How to Clean a Vacuum Filter

Vacuum handle lifted over clear container with clean filter

The Spruce / Meg MacDonald

Project Overview
  • Working Time: 10 - 20 mins
  • Total Time: 10 mins - 1 day
  • Skill Level: Beginner

One of the most frequently used housekeeping appliances is a vacuum cleaner. It's a workhorse to capture dirt particles, crumbs, and dust from carpets, floors. baseboards, upholstery, and mattresses. And the best way to keep the suction power strong in a vacuum is by cleaning it—specifically, cleaning the vacuum filter(s).

Some vacuums have one or multiple filters that capture the smallest dust particles. By capturing the dust in the filter, it is less likely to reenter the air in your room and eventually settle on surfaces. If your vacuum isn't performing as well as it once did, it's time to clean the vacuum filter.

How Often to Clean a Vacuum Filter

The cleaning frequency for a vacuum filter is dictated by how often you use the vacuum and how dirty the area you're cleaning is. If you have dirty filters, you'll notice a stale odor immediately when you turn on the vacuum and reduced suction as you work. For high traffic areas, the filter may need to be cleaned monthly. For most homes, vacuum filters should be cleaned at least every three months.

Before You Begin

Clean or replace the filter? That is always one of the first questions you must answer before cleaning your vacuum. There are three common types of vacuum filters:

  • Foam Filters: Usually circular, foam filters can be cleaned with soap and water.
  • Pleated Paper or Synthetic Cartridges: These inexpensive filters are often not washable but you can clean them several times before replacing them.
  • HEPA Filters: While some of these filters cannot be thoroughly cleaned, the lifespan can be improved by removing dust before routine replacement.


Before cleaning any filter, it is best to consult the manufacturer's directions for their specific vacuum filters. If you don't know where the filters are located or what type of filter your model uses, go to the manufacturer's website for cleaning methods and how to order replacement filters.

What You'll Need

Equipment / Tools

  • Sink or small bowl
  • Microfiber towel
  • Drying rack
  • Soft-bristled nylon brush
  • Trash can


  • Dishwashing liquid or an all-purpose cleaner


Materials and tools to clean a vacuum filter

The Spruce / Meg MacDonald

  1. Unplug and Disassemble the Vacuum

    Always unplug the vacuum before disassembling the component to prevent accidental shocks. Empty any collection canisters or dispose of the collection bag. Locate and remove the filter(s).

    Vacuum canister disassembled for cleaning

    The Spruce / Meg MacDonald

  2. How to Clean Foam Vacuum Filters

    • In a sink or small bowl, mix a cleaning solution of two drops of dishwashing liquid or an all-purpose cleaner in two cups of hot water.
    • Submerge the filter and gently squeeze it to move the cleaning solution through the pores of the foam. If the water becomes black with excessive dust, mix a fresh solution and continue squeezing.
    • Rinse the filter until no more suds appear and the water runs clear.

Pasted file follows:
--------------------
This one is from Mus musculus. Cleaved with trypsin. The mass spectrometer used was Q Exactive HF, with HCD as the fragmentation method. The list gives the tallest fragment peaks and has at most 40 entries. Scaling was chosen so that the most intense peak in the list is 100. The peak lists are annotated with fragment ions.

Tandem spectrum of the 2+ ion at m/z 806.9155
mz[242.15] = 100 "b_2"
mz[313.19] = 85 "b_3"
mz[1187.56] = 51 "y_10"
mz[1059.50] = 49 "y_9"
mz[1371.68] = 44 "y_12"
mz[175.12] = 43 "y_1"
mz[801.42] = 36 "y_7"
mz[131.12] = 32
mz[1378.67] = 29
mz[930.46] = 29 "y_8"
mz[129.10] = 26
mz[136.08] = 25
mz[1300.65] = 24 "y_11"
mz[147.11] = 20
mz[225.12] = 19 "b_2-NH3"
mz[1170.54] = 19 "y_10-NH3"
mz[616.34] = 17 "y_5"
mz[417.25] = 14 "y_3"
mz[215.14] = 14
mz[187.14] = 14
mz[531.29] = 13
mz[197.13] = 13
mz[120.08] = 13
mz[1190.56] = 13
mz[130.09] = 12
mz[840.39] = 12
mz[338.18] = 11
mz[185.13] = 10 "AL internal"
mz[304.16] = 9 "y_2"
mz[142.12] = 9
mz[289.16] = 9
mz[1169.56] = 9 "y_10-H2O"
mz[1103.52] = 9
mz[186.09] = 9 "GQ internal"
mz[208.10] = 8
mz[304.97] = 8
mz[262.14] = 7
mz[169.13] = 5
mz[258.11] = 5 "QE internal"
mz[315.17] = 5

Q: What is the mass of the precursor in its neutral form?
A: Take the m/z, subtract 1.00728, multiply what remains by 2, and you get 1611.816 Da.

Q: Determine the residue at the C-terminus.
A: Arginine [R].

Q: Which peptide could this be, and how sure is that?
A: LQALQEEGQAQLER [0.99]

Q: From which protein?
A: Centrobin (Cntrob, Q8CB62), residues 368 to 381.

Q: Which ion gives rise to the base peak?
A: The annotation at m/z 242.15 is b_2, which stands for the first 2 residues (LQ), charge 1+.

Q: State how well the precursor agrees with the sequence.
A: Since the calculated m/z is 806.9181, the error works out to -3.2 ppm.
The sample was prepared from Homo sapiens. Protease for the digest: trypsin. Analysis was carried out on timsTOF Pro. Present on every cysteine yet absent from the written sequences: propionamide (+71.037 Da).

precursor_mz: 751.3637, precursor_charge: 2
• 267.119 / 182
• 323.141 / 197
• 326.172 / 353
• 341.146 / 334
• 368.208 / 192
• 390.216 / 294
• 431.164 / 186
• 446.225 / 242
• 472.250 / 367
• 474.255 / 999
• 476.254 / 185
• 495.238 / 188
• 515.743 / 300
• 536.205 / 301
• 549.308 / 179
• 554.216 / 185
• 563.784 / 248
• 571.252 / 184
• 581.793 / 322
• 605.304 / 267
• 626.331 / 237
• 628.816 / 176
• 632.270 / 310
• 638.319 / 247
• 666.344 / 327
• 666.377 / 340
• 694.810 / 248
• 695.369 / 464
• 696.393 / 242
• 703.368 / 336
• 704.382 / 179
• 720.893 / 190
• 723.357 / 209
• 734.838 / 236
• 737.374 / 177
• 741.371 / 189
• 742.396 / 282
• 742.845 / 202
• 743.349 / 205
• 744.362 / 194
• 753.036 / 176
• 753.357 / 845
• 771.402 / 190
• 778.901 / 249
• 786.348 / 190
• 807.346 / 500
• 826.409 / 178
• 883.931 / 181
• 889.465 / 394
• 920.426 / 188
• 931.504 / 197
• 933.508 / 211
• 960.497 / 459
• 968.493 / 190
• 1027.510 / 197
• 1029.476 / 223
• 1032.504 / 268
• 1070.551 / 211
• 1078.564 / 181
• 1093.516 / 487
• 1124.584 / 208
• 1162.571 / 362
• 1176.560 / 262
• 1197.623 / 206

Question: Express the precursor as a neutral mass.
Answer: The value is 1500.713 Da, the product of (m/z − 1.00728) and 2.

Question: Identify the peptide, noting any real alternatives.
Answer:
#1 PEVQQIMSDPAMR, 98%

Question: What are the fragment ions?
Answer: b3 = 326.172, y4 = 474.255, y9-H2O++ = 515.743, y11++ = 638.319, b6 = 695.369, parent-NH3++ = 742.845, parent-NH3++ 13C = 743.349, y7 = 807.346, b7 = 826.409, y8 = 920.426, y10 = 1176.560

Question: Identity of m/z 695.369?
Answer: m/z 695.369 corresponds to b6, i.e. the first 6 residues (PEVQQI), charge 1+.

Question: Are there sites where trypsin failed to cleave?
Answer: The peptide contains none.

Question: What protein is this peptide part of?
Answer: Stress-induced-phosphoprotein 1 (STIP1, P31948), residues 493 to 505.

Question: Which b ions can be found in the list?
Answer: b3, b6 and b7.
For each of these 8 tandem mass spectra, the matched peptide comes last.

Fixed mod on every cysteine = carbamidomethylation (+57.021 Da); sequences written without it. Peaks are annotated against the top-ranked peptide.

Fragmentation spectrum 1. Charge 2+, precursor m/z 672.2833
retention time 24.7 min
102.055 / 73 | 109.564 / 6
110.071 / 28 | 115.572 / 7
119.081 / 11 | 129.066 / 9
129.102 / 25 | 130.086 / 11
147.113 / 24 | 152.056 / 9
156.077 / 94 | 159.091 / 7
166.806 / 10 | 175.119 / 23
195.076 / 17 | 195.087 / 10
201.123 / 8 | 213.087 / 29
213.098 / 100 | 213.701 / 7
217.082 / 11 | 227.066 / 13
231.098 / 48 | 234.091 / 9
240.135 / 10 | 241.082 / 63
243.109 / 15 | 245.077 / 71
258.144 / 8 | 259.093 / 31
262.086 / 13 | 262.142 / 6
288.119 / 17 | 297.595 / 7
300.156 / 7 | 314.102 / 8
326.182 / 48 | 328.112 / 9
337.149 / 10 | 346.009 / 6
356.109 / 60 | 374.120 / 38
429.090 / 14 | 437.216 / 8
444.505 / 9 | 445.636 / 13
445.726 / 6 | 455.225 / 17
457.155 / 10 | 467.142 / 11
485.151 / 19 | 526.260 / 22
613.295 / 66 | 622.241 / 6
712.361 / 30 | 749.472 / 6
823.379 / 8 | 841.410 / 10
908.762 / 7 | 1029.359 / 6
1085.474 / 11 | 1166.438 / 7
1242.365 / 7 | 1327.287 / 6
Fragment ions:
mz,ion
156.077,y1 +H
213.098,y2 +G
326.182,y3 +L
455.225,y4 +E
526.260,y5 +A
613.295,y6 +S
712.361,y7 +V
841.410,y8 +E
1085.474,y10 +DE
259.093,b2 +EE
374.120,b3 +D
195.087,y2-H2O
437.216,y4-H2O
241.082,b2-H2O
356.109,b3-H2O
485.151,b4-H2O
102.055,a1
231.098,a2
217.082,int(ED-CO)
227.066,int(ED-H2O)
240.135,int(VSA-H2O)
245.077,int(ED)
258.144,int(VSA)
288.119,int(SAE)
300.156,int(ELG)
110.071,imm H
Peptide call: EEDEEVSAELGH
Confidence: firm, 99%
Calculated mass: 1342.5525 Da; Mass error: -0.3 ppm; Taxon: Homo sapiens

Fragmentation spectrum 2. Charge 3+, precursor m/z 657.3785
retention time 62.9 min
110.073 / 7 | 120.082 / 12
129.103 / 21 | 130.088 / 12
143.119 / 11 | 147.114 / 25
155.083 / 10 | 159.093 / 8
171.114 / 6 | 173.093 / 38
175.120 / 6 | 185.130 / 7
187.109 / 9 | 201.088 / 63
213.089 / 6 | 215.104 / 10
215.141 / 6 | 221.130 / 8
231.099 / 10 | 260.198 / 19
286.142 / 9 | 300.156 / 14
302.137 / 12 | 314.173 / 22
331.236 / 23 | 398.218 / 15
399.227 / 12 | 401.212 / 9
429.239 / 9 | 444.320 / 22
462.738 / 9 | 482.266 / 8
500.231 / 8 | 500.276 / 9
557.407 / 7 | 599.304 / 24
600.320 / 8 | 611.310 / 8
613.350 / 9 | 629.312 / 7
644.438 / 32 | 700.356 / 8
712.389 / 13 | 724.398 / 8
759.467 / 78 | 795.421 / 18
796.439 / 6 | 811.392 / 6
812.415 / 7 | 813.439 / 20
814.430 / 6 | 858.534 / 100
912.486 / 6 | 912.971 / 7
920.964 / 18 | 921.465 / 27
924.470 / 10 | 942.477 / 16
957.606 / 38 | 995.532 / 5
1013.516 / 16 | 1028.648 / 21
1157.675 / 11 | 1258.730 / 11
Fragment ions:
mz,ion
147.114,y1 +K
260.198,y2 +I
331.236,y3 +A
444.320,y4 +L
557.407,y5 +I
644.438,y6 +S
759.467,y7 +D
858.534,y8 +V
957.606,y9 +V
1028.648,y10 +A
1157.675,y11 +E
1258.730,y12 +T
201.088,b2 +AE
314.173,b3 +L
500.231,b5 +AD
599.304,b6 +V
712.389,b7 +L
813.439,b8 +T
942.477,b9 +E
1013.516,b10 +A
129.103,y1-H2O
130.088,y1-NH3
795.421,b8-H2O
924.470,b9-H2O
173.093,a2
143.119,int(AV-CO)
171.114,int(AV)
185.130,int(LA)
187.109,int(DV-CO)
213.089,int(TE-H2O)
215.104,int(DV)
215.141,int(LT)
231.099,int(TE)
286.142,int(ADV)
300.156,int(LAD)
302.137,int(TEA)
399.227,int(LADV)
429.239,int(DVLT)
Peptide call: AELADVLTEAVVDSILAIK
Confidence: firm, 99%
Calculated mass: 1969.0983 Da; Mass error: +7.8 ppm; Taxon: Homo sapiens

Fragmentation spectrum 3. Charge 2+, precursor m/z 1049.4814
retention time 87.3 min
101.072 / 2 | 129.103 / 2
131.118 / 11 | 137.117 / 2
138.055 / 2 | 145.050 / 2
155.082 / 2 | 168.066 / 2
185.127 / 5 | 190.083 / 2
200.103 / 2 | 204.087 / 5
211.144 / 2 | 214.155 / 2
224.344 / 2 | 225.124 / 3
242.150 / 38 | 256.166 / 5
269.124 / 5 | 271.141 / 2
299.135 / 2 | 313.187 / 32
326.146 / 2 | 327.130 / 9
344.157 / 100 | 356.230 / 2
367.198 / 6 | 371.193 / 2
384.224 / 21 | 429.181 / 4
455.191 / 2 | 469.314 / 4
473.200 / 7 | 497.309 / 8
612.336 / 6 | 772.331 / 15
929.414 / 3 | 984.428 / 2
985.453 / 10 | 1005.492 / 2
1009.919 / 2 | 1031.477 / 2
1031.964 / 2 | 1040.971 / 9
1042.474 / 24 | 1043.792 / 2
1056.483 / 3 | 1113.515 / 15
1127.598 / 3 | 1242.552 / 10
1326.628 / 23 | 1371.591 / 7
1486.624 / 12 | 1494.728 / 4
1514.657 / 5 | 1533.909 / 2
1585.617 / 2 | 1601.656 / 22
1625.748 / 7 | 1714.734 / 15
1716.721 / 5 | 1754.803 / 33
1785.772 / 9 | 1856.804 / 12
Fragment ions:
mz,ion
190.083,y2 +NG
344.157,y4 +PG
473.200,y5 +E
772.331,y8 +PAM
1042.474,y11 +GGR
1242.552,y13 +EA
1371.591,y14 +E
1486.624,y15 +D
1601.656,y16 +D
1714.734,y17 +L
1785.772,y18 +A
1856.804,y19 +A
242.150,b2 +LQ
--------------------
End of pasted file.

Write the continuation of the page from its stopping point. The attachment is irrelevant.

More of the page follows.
• Gently roll the filter in a microfiber towel to absorb the water.
    • Place the filter on a drying rack to air-dry. This may take up to 24 hours.
    • Replace the filter. Do not replace the filter in the vacuum if it is still damp.
    Foam vacuum filter placed in small glass bowl with cleaning solution

    The Spruce / Meg MacDonald

  3. How to Clean Pleated Paper or Synthetic Fibers

    Most pleated filters have a replacement schedule and are considered disposable by manufacturers. Paper filters should never be soaked or rinsed in water. However, some filters are made from a non-woven synthetic material (similar to a dryer sheet) that can be rinsed with water a few times to remove dust.

    • To extend the life of a pleated paper filter: Remove it from the vacuum. Use a soft-bristled brush (an old toothbrush works well) to brush away any visible debris. Gently tap the filter on the side of a trashcan or an outside handrail to loosen dust. Replace the filter.
    • To extend the life of a synthetic fiber filter: Follow the same steps recommended for cleaning a paper filter. After tapping out the dust, hold the filter under a flowing stream of water to flush out even more dust. Wrap the filter in a microfiber towel to absorb as much moisture as possible. Do not crush the filter. Place the filter on a drying rack to air-dry for at least 24 hours. Replace the filter.
    Pleated paper filter cleaned with soft-bristled brush to remove debris

    The Spruce / Meg MacDonald

  4. How to Clean a HEPA Filter

    If your vacuum is equipped with a HEPA (High-Efficiency Particulate Air) filter, it is going to trap 99.97 percent of particulates larger than .3 microns that flow into the vacuum. Made of finely-woven synthetic fibers, HEPA filters can often be rinsed with plain, cool water to flush out dust. Refer to your vacuum's manufacturer's recommendations for how often to replace the filter.

    You can also extend the life of the HEPA filter by removing it from the vacuum, and tapping it against the side of a trashcan or outdoor handrail to remove some dust.

    HEPA vacuum filter tapped on inside of trash can to remove debris

    The Spruce / Meg MacDonald

Tips to Keep Your Vacuum Filter Clean Longer

  • Empty the vacuum bag or dust canister often.
  • Clean the appliance vent covers after every use to remove clinging dust.
  • To freshen stale-smelling foam filters, spritz with a few drops of essential oil.
The Spruce uses only high-quality sources, including peer-reviewed studies, to support the facts within our articles. Read our editorial process to learn more about how we fact-check and keep our content accurate, reliable, and trustworthy.
  1. US EPA O. What is a HEPA filter?